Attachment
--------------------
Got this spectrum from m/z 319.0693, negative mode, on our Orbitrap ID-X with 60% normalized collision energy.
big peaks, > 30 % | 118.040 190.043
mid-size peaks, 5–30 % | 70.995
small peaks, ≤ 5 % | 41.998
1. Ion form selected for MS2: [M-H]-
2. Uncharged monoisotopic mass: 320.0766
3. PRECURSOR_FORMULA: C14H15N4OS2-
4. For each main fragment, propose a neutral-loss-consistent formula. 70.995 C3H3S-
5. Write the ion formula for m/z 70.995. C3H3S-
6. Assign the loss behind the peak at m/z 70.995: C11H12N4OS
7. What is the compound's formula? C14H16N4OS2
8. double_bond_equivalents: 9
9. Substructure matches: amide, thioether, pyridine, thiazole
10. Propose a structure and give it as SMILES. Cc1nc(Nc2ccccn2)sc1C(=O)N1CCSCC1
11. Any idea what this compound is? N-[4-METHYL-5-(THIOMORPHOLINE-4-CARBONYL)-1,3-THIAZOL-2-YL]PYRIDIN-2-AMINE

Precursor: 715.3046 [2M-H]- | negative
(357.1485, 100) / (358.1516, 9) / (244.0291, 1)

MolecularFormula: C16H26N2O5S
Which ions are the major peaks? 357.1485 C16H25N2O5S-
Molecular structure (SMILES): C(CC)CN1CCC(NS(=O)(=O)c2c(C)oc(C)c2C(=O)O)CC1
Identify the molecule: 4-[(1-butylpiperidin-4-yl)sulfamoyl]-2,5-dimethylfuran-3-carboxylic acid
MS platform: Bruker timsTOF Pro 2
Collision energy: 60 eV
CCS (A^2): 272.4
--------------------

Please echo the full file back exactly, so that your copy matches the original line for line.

Got this spectrum from m/z 319.0693, negative mode, on our Orbitrap ID-X with 60% normalized collision energy.
big peaks, > 30 % | 118.040 190.043
mid-size peaks, 5–30 % | 70.995
small peaks, ≤ 5 % | 41.998
1. Ion form selected for MS2: [M-H]-
2. Uncharged monoisotopic mass: 320.0766
3. PRECURSOR_FORMULA: C14H15N4OS2-
4. For each main fragment, propose a neutral-loss-consistent formula. 70.995 C3H3S-
5. Write the ion formula for m/z 70.995. C3H3S-
6. Assign the loss behind the peak at m/z 70.995: C11H12N4OS
7. What is the compound's formula? C14H16N4OS2
8. double_bond_equivalents: 9
9. Substructure matches: amide, thioether, pyridine, thiazole
10. Propose a structure and give it as SMILES. Cc1nc(Nc2ccccn2)sc1C(=O)N1CCSCC1
11. Any idea what this compound is? N-[4-METHYL-5-(THIOMORPHOLINE-4-CARBONYL)-1,3-THIAZOL-2-YL]PYRIDIN-2-AMINE

Precursor: 715.3046 [2M-H]- | negative
(357.1485, 100) / (358.1516, 9) / (244.0291, 1)

MolecularFormula: C16H26N2O5S
Which ions are the major peaks? 357.1485 C16H25N2O5S-
Molecular structure (SMILES): C(CC)CN1CCC(NS(=O)(=O)c2c(C)oc(C)c2C(=O)O)CC1
Identify the molecule: 4-[(1-butylpiperidin-4-yl)sulfamoyl]-2,5-dimethylfuran-3-carboxylic acid
MS platform: Bruker timsTOF Pro 2
Collision energy: 60 eV
CCS (A^2): 272.4